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      A Two-Level Theory of Presidential Instability

      Latin American Politics and Society

      Wiley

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          Abstract

          This article analyzes the conditions that facilitate the ousting of Latin American presidents and the mechanisms that prevent their downfall. Drawing lessons from the impeachment of Paraguayan president Fernando Lugo, it extends previous arguments about the “legislative shield” to show that the same forces that sometimes conspire to terminate an administration at other times work to resist its demise. The argument underscores the interaction between legislators and social movements, two prominent actors in the literature on presidential instability. The article presents a two-level theory to identify possible configurations of mass and legislative alignments, and tests some implications of the theory with data for 116 Latin American presidents over 28 years. Multiple comparison tests based on random effects logistic models show that popular protests can be neutralized by strong support in Congress, and hint at the possibility that legislative threats can be neutralized by loyal demonstrators in the streets.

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          Most cited references 26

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          Concept Misformation in Comparative Politics

          “To have mastered ‘theory’ and ‘method’ is to have become aconscious thinker, a man at work and aware of the assumptions and implications of whatever he is about. To be mastered by ‘method’ or ‘theory’ is simply to be kept from working.” The sentence applies nicely to the present plight of political science. The profession as a whole oscillates between two unsound extremes. At the one end a large majority of political scientists qualify as pure and simple unconscious thinkers. At the other end a sophisticated minority qualify as overconscious thinkers, in the sense that their standards of method and theory are drawn from the physical, “paradigmatic” sciences.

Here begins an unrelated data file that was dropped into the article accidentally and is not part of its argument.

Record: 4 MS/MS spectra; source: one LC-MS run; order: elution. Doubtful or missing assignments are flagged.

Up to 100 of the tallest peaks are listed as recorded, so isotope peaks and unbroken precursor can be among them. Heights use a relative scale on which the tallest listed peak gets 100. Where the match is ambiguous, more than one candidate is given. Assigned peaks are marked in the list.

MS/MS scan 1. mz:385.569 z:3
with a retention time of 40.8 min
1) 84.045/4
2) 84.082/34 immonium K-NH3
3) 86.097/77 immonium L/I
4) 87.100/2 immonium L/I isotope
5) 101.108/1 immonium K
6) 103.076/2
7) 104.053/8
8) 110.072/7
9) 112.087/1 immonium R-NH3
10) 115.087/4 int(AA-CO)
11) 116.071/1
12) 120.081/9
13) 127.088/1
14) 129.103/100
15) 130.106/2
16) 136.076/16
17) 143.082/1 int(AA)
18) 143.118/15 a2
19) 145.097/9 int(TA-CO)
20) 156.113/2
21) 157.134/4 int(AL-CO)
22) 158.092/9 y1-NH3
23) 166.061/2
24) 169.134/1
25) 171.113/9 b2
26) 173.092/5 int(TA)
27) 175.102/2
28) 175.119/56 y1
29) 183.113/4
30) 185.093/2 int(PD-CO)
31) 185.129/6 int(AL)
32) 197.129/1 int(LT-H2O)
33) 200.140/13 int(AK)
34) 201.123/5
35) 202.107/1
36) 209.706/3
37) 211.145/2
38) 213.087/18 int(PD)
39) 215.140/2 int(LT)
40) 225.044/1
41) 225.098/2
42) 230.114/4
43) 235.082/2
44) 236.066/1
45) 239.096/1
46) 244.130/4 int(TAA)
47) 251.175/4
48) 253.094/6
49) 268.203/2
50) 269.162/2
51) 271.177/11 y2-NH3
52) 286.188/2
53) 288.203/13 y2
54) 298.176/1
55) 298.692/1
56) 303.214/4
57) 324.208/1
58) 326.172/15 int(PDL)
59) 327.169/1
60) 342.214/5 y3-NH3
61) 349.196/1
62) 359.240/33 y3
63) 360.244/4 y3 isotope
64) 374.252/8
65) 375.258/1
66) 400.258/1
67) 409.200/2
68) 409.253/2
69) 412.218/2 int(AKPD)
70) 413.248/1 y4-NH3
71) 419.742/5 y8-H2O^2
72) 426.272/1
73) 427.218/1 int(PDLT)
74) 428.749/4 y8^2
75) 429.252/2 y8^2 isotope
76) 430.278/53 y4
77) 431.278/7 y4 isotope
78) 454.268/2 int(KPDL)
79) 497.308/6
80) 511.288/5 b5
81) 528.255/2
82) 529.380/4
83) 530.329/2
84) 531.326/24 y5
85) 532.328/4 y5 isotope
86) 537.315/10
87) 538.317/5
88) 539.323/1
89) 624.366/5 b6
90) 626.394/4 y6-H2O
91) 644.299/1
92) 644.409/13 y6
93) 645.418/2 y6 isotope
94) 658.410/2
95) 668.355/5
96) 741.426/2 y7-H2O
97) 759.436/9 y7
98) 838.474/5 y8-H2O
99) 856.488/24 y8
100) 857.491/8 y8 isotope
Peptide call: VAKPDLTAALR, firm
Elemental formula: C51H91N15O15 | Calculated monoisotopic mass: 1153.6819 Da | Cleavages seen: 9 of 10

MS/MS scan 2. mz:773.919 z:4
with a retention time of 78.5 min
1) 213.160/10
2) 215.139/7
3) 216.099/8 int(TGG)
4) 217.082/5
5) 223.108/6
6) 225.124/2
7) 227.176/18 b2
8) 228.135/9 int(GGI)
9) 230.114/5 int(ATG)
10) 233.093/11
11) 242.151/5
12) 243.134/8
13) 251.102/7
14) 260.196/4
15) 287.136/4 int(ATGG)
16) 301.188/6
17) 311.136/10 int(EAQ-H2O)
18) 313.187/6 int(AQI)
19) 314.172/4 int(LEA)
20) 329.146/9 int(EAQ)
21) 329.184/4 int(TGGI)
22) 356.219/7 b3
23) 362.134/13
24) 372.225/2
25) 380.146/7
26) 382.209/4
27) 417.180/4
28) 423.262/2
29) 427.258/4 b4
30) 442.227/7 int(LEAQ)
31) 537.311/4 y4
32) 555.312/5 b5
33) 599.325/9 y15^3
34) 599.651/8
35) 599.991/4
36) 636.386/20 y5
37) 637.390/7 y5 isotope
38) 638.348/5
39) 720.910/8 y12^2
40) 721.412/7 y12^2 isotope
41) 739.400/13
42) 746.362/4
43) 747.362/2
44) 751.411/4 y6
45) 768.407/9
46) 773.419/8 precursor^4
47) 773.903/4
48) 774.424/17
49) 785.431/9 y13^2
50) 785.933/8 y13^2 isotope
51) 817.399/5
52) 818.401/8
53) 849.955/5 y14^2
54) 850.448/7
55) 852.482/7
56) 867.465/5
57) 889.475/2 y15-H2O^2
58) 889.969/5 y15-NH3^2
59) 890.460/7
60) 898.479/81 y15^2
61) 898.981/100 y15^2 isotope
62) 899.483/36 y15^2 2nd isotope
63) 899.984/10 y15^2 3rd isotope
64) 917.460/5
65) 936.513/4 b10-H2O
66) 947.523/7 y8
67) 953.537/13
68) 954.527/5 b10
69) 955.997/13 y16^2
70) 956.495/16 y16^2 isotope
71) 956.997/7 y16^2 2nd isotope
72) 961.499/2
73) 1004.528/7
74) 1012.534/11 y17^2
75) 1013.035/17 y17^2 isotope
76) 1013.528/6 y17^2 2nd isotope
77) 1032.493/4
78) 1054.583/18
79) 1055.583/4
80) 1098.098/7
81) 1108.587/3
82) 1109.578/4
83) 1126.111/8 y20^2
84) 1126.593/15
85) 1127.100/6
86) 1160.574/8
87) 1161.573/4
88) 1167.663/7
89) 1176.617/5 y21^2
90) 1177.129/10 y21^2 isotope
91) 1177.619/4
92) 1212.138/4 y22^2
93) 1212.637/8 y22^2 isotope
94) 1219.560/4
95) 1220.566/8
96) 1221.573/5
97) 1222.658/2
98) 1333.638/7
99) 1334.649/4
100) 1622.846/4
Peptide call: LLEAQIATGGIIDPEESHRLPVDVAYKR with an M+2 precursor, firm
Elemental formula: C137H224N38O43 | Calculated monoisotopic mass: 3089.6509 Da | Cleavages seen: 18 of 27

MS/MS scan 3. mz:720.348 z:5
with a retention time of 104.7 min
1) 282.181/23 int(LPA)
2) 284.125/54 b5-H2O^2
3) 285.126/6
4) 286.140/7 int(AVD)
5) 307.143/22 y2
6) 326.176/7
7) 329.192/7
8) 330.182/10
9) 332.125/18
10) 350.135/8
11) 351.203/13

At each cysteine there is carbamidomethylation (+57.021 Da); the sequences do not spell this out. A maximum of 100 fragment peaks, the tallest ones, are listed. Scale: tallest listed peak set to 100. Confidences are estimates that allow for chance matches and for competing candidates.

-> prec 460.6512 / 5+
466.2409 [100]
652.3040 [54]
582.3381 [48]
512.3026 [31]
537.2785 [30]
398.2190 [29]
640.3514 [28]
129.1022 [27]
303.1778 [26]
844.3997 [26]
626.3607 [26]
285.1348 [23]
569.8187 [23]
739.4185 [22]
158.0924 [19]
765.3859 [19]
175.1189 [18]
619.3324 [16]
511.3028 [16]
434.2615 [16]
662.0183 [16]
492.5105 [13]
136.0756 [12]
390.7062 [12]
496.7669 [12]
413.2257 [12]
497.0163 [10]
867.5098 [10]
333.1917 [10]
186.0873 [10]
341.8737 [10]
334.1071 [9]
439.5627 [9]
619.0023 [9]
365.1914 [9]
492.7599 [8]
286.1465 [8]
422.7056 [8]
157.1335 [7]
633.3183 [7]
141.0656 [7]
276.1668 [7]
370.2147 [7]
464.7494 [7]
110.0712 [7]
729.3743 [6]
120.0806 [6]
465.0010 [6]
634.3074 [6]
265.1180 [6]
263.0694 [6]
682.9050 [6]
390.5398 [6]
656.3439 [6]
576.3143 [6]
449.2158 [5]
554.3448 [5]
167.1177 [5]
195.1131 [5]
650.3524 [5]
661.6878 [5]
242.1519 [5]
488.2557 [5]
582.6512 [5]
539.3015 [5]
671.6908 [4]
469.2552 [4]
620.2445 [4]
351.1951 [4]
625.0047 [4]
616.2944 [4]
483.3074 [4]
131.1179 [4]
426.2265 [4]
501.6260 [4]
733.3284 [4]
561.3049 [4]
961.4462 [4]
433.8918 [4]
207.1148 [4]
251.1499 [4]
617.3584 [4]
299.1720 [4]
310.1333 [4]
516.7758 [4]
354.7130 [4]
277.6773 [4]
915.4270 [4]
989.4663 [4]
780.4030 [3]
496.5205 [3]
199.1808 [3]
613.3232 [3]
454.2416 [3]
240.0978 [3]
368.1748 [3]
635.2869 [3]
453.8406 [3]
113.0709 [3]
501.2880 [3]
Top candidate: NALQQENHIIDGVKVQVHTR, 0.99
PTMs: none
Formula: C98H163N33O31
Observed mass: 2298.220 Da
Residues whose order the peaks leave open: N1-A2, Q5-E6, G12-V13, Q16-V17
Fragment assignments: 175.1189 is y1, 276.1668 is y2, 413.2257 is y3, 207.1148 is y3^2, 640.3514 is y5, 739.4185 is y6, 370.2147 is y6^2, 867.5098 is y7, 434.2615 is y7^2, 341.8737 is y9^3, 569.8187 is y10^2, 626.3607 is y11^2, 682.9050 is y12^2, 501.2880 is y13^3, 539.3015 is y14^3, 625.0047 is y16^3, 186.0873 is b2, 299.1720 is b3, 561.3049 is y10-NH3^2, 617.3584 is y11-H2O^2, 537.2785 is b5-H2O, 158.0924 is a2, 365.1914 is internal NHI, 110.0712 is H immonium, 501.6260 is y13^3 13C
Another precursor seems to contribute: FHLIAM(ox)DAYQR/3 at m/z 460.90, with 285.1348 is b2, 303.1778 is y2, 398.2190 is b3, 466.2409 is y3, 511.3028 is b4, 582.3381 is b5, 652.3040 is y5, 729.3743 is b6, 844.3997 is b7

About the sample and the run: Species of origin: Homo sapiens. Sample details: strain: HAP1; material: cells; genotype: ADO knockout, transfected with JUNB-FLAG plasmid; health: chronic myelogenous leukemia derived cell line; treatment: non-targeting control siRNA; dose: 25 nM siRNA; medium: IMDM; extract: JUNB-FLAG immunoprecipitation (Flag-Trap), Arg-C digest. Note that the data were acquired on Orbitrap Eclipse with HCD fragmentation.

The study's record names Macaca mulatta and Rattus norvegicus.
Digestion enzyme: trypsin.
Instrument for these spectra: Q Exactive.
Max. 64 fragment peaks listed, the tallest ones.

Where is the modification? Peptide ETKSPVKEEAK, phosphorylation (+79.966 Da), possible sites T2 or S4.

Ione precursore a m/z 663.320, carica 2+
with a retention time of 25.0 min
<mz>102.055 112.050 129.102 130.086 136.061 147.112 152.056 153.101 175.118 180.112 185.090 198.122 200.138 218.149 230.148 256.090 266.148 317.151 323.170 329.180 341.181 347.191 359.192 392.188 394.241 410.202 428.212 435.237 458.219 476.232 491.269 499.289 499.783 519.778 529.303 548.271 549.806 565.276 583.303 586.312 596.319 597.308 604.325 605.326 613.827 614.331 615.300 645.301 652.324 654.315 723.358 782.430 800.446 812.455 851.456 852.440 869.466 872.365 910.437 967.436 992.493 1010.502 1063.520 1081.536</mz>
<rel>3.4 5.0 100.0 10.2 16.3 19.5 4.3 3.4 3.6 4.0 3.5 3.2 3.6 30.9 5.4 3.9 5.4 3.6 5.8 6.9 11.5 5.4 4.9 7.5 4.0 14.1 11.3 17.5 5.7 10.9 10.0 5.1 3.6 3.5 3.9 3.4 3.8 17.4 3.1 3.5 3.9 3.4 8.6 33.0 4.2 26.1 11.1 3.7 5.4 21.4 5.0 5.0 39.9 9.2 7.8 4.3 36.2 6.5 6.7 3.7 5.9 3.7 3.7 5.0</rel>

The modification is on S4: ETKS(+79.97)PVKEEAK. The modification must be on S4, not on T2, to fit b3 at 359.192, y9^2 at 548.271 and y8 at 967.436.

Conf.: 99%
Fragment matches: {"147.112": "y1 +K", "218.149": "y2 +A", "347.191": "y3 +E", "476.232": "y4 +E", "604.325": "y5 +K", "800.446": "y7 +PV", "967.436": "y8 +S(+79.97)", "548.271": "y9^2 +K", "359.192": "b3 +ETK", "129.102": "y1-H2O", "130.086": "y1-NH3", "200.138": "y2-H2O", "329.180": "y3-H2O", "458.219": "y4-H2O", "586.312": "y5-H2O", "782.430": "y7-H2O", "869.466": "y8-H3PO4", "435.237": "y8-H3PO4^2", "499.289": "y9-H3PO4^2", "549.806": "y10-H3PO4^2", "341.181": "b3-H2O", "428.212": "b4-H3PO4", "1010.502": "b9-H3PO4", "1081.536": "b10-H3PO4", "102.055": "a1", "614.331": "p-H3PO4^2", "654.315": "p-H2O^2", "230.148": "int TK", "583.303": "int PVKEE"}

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            Democracy with Adjectives: Conceptual Innovation in Comparative Research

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              Conceptual “Stretching” Revisited: Adapting Categories in Comparative Analysis.

              When scholars extend their models and hypotheses to encompass additional cases, they commonly need to adapt their analytic categories to fit the new contexts. Giovanni Sartori's work on conceptual “traveling” and conceptual “stretching” provides helpful guidance in addressing this fundamental task of comparative analysis. Yet Sartori's framework draws upon what may be called classical categorization, which views the relation among categories in terms of a taxonomic hierarchy, with each category having clear boundaries and defining properties shared by all members. We examine the challenge to this framework presented by two types of nonclassical categories: family resemblances and radial categories. With such categories, the overly strict application of a classical framework can lead to abandoning to category prematurely or to modifying it inappropriately. We discuss solutions to these problems, using examples of how scholars have adapted their categories in comparative research on democracy and authoritarianism.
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                Author and article information

                Journal
                applab
                Latin American Politics and Society
                Lat. Am. polit. soc.
                Wiley
                1531-426X
                1548-2456
                2014
                January 2 2018
                2014
                : 56
                : 01
                : 34-54
                Article
                10.1111/j.1548-2456.2014.00220.x
                © 2014

                http://doi.wiley.com/10.1002/tdm_license_1.1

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